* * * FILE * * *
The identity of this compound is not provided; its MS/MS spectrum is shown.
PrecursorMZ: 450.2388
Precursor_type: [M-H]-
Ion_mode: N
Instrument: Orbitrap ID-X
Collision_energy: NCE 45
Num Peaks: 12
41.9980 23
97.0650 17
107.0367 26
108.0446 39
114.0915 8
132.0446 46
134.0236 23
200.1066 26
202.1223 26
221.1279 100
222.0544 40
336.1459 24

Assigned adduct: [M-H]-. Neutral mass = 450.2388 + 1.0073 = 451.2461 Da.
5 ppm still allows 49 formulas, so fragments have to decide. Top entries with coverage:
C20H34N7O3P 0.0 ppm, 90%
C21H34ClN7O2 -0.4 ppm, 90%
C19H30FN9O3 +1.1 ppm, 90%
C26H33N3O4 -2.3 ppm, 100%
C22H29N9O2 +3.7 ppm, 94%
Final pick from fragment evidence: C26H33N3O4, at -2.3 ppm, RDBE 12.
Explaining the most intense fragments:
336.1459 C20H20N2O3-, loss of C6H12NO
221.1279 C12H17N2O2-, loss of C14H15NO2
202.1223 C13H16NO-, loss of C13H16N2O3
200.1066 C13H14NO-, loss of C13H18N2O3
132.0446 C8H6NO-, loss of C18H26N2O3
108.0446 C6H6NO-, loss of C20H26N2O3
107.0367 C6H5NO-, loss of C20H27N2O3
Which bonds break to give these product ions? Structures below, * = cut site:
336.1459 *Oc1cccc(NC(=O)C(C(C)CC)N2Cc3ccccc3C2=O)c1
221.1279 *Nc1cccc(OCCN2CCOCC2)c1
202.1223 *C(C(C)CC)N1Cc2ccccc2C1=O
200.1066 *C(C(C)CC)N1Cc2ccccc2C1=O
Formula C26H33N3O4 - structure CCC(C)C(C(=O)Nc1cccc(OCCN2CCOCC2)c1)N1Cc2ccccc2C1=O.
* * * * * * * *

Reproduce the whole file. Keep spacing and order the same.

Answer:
The identity of this compound is not provided; its MS/MS spectrum is shown.
PrecursorMZ: 450.2388
Precursor_type: [M-H]-
Ion_mode: N
Instrument: Orbitrap ID-X
Collision_energy: NCE 45
Num Peaks: 12
41.9980 23
97.0650 17
107.0367 26
108.0446 39
114.0915 8
132.0446 46
134.0236 23
200.1066 26
202.1223 26
221.1279 100
222.0544 40
336.1459 24

Assigned adduct: [M-H]-. Neutral mass = 450.2388 + 1.0073 = 451.2461 Da.
5 ppm still allows 49 formulas, so fragments have to decide. Top entries with coverage:
C20H34N7O3P 0.0 ppm, 90%
C21H34ClN7O2 -0.4 ppm, 90%
C19H30FN9O3 +1.1 ppm, 90%
C26H33N3O4 -2.3 ppm, 100%
C22H29N9O2 +3.7 ppm, 94%
Final pick from fragment evidence: C26H33N3O4, at -2.3 ppm, RDBE 12.
Explaining the most intense fragments:
336.1459 C20H20N2O3-, loss of C6H12NO
221.1279 C12H17N2O2-, loss of C14H15NO2
202.1223 C13H16NO-, loss of C13H16N2O3
200.1066 C13H14NO-, loss of C13H18N2O3
132.0446 C8H6NO-, loss of C18H26N2O3
108.0446 C6H6NO-, loss of C20H26N2O3
107.0367 C6H5NO-, loss of C20H27N2O3
Which bonds break to give these product ions? Structures below, * = cut site:
336.1459 *Oc1cccc(NC(=O)C(C(C)CC)N2Cc3ccccc3C2=O)c1
221.1279 *Nc1cccc(OCCN2CCOCC2)c1
202.1223 *C(C(C)CC)N1Cc2ccccc2C1=O
200.1066 *C(C(C)CC)N1Cc2ccccc2C1=O
Formula C26H33N3O4 - structure CCC(C)C(C(=O)Nc1cccc(OCCN2CCOCC2)c1)N1Cc2ccccc2C1=O.